The Rapidian

Ethics and Religion Talk: What are you grateful for? Part 1

Leading up to Thanksgiving next week, I invited the Ethics and Religion Talk panel to answer the question: ‘In the past year, what is the one thing in your life, in your community, in the world near or far, for which you are the most grateful?’ Here is the first set of responses. More next week!

What is Ethics and Religion Talk?

“Ethics and Religion Talk,” answers questions of ethics or religion from a multi-faith perspective. Each post contains three or four responses to a reader question from a panel of nine diverse clergy from different religious perspectives, all based in the Grand Rapids area. It is the only column of its kind. No other news site, religious or otherwise, publishes a similar column.

The first five years of columns, published in the Grand Rapids Press and MLive, are archived at More recent columns can be found on by searching for the tag “ethics and religion talk.”

We’d love to hear about the ordinary ethical questions that come up on the course of your day as well as any questions of religion that you’ve wondered about. Tell us how you resolved an ethical dilemma and see how members of the Ethics and Religion Talk panel would have handled the same situation. Please send your questions to [email protected].

We welcome the Reverend Rachel J. Bahr, pastor of Plymouth UCC, to the panel. She replaces the recently retired Reverend Doug Van Doren. Her response:

“My wife and I were married February 18, 2018, and it certainly was a mountaintop experience for which I am truly grateful. This was five and a half years in the making, because when we first met this was not a legal possibility. Generations of same-gender-loving people have carried the sacred light which has transformed the worlds and its laws. In the name of all those in LGBTQI community who fought to liberate our nation and our churches, we honored those who made this day possible with a candle-lighting ceremony at our wedding. I firmly believe that the love that God places between two people can transform a community. I have seen such transformation come to pass with my own eyes. I have seen transgender youth aglow as a church sang the prayer, ‘Take, O, take me as I am. Summon out what I shall be.’ I have seen folks who lived decades under misogynistic misconceptions and homophobic misinterpretations of the Bible, suddenly awaken to the truer meaning and truest love of scripture. In moments when our communities are being terrorized, celebrating moments of joy is an act of resistance.”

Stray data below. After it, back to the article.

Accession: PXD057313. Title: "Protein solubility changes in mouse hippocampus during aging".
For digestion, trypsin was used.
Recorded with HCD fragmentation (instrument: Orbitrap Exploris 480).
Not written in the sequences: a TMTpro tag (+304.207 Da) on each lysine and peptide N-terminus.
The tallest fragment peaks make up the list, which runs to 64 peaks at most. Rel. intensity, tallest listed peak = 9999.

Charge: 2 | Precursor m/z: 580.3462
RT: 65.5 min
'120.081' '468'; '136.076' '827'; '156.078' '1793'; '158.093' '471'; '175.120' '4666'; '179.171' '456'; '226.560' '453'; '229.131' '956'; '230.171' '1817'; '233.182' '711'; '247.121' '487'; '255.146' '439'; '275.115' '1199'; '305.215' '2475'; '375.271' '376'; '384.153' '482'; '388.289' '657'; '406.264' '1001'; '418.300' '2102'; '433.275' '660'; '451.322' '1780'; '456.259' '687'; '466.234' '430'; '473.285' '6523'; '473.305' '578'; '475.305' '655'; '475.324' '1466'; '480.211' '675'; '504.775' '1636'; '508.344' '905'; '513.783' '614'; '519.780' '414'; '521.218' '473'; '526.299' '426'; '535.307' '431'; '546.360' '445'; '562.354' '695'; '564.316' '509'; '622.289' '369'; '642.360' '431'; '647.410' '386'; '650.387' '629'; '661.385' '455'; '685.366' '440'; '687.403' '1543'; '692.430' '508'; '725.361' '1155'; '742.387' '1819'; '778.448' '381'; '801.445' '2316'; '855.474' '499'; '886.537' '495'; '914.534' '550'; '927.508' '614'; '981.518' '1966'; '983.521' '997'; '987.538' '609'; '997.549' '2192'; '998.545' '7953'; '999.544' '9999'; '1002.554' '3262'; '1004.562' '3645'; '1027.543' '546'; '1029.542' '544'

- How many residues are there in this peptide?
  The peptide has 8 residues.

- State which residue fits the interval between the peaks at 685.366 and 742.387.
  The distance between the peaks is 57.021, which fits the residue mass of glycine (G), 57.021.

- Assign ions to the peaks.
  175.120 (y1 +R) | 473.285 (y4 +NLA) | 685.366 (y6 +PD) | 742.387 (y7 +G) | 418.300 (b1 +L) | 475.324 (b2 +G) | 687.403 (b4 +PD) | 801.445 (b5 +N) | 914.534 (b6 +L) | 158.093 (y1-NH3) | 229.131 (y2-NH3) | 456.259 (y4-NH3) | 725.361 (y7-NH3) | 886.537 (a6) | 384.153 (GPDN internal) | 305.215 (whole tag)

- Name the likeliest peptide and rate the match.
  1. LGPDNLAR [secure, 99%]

R. Scot Miller, who writes from an Anabaptist and Quaker Christian perspective, responds: 

“I am most grateful in my life for a God who liberated me from bondage to mental illness and addiction to allow me to love my wife and children, to take a shower when I need it, to have food in my belly, and vehicles that get me to work more often than not. We often have enough money for heat, we always have electric, and sometimes get to go to visit family in Detroit or leave the farm for a weekend. I have been homeless and hurting. I am grateful that I am no longer making poor choices regarding substances and meds after my experience of here and now salvation.